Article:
Pressure has an essential role in the production1 and control2,3 of superconductivity in iron-based superconductors. Substitution of a large cation by a smaller rare-earth ion to simulate the pressure effect has raised the superconducting transition temperature Tc to a record high of 55 K in these materials4,5. In the same way as Tc exhibits a bell-shaped curve of dependence on chemical doping, pressure-tuned Tc typically drops monotonically after passing the optimal pressure1,2,3. Here we report that in the superconducting iron chalcogenides, a second superconducting phase suddenly re-emerges above 11.5 GPa, after the Tc drops from the first maximum of 32 K at 1 GPa. The Tc of the re-emerging superconducting phase is considerably higher than the first maximum, reaching 48.0–48.7 K for Tl0.6Rb0.4Fe1.67Se2, K0.8Fe1.7Se2 and K0.8Fe1.78Se2.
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We thank I. I. Mazin, W. Bao, and T. Xiang for discussions and J. S. Schilling for the help with the alternating-current susceptibility technique. This work in China was supported by the NSCF, 973 projects, and Chinese Academy of Sciences. This work in the USA was supported as part of the EFree, an Energy Frontier Research Center funded by the US Department of Energy, Office of Science, Office of Basic Energy Sciences (DOE-BES). The High Pressure Collaborative Access Team (HPCAT) is supported by CIW, CDAC, UNLV and LLNL through funding from the DOE-NNSA, the DOE-BES and the NSF. The Advanced Photon Source (APS) is supported by the DOE-BES.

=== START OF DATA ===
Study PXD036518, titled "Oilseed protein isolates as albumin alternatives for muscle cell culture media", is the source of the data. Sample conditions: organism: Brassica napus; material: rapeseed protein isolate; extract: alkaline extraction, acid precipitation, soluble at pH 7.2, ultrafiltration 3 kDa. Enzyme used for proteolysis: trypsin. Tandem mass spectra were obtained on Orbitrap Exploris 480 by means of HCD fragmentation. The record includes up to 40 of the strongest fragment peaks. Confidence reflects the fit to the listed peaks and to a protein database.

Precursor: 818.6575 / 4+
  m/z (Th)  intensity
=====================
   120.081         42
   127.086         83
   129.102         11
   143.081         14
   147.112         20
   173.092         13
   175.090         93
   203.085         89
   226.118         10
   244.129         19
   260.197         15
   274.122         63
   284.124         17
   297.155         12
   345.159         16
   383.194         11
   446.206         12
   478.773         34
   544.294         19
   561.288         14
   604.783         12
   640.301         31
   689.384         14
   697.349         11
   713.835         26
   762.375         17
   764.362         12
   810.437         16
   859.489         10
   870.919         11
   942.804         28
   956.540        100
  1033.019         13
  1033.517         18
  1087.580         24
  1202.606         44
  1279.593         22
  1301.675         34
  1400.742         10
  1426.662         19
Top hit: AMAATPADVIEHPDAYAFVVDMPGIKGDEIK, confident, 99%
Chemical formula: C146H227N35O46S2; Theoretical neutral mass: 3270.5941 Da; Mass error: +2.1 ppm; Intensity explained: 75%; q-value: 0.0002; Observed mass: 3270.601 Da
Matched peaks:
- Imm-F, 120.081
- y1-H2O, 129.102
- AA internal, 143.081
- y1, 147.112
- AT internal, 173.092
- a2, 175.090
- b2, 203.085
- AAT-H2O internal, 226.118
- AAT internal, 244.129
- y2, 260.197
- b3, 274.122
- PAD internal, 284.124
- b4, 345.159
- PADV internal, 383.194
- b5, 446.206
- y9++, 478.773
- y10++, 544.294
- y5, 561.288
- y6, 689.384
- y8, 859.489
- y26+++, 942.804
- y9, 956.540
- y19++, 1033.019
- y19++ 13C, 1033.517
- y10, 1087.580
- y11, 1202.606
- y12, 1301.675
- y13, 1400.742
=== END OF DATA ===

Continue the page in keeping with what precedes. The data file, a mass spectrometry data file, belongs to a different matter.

The authors declare no competing financial interests.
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Sun, L., Chen, XJ., Guo, J. et al. Re-emerging superconductivity at 48 kelvin in iron chalcogenides. Nature 483, 67–69 (2012). https://doi.org/10.1038/nature10813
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